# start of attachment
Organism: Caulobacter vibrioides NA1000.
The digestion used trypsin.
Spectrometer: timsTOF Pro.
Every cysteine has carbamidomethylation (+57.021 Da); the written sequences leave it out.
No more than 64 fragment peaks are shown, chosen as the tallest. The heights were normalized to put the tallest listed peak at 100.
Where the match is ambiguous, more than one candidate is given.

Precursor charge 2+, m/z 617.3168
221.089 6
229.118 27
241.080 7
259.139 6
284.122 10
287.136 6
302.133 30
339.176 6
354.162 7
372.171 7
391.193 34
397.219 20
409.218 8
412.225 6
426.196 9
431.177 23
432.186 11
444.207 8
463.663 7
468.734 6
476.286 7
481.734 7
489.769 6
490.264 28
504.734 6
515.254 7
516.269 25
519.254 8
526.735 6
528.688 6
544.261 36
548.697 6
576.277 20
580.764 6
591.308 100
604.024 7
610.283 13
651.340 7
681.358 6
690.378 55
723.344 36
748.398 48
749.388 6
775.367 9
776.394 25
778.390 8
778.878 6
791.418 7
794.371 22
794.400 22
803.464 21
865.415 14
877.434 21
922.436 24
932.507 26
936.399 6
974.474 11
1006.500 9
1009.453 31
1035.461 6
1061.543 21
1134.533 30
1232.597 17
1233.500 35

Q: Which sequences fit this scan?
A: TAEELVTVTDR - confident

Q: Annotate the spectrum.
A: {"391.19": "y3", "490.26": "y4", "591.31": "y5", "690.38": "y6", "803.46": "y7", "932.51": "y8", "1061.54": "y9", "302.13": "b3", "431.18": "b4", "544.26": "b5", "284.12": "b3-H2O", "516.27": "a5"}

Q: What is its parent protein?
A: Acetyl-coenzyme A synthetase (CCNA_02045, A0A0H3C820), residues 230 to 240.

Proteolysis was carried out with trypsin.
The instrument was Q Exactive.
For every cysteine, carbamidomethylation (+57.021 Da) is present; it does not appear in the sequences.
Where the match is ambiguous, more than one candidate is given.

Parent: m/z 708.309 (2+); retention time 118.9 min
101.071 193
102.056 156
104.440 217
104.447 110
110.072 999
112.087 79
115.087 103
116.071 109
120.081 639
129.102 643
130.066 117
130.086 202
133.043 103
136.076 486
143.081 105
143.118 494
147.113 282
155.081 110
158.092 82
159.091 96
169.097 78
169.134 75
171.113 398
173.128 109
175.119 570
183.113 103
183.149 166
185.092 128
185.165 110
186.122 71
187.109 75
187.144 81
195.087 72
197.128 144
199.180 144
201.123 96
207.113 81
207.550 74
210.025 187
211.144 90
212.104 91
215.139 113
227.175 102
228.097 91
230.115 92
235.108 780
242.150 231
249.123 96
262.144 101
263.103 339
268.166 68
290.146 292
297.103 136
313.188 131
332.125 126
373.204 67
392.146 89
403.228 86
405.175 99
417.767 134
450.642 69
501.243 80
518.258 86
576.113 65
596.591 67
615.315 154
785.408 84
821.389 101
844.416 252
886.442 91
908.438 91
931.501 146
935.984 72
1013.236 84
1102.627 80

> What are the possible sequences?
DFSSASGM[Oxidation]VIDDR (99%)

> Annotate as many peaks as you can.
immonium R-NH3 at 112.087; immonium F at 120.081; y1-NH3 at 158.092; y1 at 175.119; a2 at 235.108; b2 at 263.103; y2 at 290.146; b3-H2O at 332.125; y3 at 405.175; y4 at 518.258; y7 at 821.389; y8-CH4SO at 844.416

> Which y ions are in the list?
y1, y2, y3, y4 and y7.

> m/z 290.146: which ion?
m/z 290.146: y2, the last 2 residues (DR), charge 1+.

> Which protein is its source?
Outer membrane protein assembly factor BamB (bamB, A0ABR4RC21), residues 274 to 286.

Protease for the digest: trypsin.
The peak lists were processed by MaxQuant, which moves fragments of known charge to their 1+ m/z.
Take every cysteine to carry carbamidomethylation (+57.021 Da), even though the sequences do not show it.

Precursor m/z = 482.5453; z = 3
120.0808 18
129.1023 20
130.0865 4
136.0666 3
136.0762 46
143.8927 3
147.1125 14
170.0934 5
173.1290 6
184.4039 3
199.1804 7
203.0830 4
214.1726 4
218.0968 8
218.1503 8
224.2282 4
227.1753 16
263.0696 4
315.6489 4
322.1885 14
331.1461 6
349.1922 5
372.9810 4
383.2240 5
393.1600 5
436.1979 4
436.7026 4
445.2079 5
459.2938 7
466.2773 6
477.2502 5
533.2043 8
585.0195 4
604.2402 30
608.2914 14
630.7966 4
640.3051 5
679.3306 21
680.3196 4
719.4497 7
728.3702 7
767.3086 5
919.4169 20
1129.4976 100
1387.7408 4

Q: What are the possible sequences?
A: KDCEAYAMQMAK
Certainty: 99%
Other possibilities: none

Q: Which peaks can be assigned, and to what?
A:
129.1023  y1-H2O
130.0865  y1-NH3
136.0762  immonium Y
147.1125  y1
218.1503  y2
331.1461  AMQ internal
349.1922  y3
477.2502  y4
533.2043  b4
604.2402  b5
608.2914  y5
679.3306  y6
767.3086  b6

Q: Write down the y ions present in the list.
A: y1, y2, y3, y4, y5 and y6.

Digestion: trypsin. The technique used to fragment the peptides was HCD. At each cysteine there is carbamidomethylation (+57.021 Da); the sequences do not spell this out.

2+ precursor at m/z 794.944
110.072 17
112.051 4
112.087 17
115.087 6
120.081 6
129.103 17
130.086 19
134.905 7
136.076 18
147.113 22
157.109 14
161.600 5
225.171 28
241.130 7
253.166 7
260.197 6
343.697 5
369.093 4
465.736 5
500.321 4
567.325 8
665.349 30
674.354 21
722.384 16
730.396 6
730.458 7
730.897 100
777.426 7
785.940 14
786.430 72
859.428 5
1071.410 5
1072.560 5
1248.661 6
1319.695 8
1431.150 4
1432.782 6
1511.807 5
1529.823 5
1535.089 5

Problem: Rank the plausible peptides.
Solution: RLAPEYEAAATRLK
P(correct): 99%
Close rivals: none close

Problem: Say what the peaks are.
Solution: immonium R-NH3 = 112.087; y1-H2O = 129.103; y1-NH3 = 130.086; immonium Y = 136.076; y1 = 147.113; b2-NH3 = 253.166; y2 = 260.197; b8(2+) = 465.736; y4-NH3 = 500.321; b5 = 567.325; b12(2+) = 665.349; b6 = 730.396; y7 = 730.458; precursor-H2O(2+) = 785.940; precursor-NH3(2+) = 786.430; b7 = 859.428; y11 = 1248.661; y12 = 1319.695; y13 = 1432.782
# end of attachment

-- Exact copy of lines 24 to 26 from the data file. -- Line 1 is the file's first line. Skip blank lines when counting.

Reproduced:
432.186 11
444.207 8
463.663 7